3D Creeping In to Our Daily Lives – Is it an Illusion or a Reality?
Welcome back to the physical universe. Oops! I actually meant the depth perception of physical universe in which we live.
Even though 3D (three dimensional) technology is no new concept for the industry, it certainly seems that the media and entertainment industry is gearing up for a big shift in terms of embracing 3D technology as a significant change that could rule the roost in the times to come.
The 3D technology is prevalent since quite a while now, but one of the biggest trigger that has prompted the television and entertainment industry to adopt 3D could well be the phenomenal success record of the movie Avatar.
Samsung has topped the race of rolling out the first commercially available next generation 3D LED TV. The Korean electronic giant has brought the theatrical 3D delight right into your living room.
The 3D television is the latest buzzword in the consumer electronic segment. However, this buzz has a roadblock in the near term. As of now, the development of 3D content is still very limited in India and is an expensive affair.
The technology is relatively in its infancy stage and is expected to receive a fillip once there is more quality content to cater the target audience. Slowly, the major studios have started to back the 3D format projects and it could be only a matter of time before such projects aided by quality content are widely publicized.
3D Interface Technology
The rising popularity of the 3D content is not just limited to the television sets. This fact can be gauged from the news that Google has recently acquired a top Canadian firm BumpTop which pioneered a 3D interface technology for Mac and Windows PCs.
This acquisition of BumpTop is the fifth such deal within a month by Google to counter with Apple’s growing dominance in the world of gadgets.
In one another new development, IBM scientists have created a 3D map of the earth so small that 1000 of them could fit on a single grain of salt, by using a tiny silicon tip with a sharp apex to create patterns and structures as small as15 nanometer.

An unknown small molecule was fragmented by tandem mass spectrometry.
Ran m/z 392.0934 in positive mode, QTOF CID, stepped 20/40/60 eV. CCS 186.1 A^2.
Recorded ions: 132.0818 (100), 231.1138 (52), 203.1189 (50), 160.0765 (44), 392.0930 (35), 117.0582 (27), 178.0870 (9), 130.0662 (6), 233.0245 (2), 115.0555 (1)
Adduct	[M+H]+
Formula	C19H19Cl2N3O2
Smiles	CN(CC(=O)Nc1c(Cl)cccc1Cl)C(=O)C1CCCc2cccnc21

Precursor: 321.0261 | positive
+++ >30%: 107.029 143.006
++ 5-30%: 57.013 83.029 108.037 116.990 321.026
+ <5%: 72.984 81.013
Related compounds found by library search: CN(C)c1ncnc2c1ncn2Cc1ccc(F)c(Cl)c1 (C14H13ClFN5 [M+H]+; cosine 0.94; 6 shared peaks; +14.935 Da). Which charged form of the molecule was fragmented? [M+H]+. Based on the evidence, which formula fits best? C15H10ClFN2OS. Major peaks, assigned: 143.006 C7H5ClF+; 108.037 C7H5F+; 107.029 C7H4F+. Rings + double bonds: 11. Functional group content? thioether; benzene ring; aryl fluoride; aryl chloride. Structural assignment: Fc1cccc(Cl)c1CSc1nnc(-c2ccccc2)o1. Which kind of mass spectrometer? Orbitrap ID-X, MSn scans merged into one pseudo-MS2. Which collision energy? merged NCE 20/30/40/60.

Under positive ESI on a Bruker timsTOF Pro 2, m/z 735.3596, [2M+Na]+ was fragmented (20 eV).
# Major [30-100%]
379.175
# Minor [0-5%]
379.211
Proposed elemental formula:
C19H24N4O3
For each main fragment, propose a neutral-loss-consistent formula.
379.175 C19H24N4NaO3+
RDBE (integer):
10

This new technique could go a long way in developing nanosized objects in fields such as electronics and future chip technology.
3D Mobile Display Panels
According to a report, Sharp plans to launch 3D panels for mobile gear. The company plans to make advanced 3D displays for cell phones and other mobile devices that can be accessed without any need to put on those viewing glasses.
Well, did I say 3D without those viewing glasses? Yes, precisely that.
Thus, the reach of this not-so-new technology is slowly creeping into the daily life of people from as far as theatrical experiences to a closer living room and now even personal mobile devices.
3D Telepresence is next new thing which offers a new generation of video-based interaction tools for the businesses. This new version of 3D embedded technology enables various business groups or teams come together even as they collaborate from various different destinations.
This new tool offers a high quality definition of interaction experience at an affordable investment costs when compared to related traveling expenses that could have been incurred to ensure physical concurrence of team members at a particular destination.
The 3D display system, cameras and IP connectivity enables the participants to experience the true to life dimension image of the team members at the other end.
3D Memory Chips
Toshiba is eyeing production of new generation of 3D memory chips, where chips and components are stacked vertically, to ultimately replace conventional NAND flash chips.
The regular flash chips are found inside USB sticks and memory cards. They are also found embedded in digital cameras and mobile devices. By adopting 3D technology, the memory stick increases the capacity of the chips without having to deal smaller memory cells.
Sony’s new NEX-5 and NEX-3 performance compact cameras are the first alpha cameras, which are expected to be out around this July, featuring Sweep Panorama, which allows user to capture up to 226-degree horizontal or 151-degree vertical shots with a single lens.
The high speed burst of frames is stitched together using new processing techniques to automatically create 3D panoramas. These files can be enjoyed in 3D on compatible 3D TV sets.
Hollywood director James Cameron is said to be considering sequel to 3D blockbuster ‘Avatar’. The movie’s producer Jon Landau said, “don’t think we will ever make another 2D film. Why would we make a movie in black and white if we have colour?”
Ultimately, all screens would move to 3D technology be it mobile devices, memory chips, computer screens or your domestic television sets.
What say? Is this 3D world illusive or something about reality in upcoming times?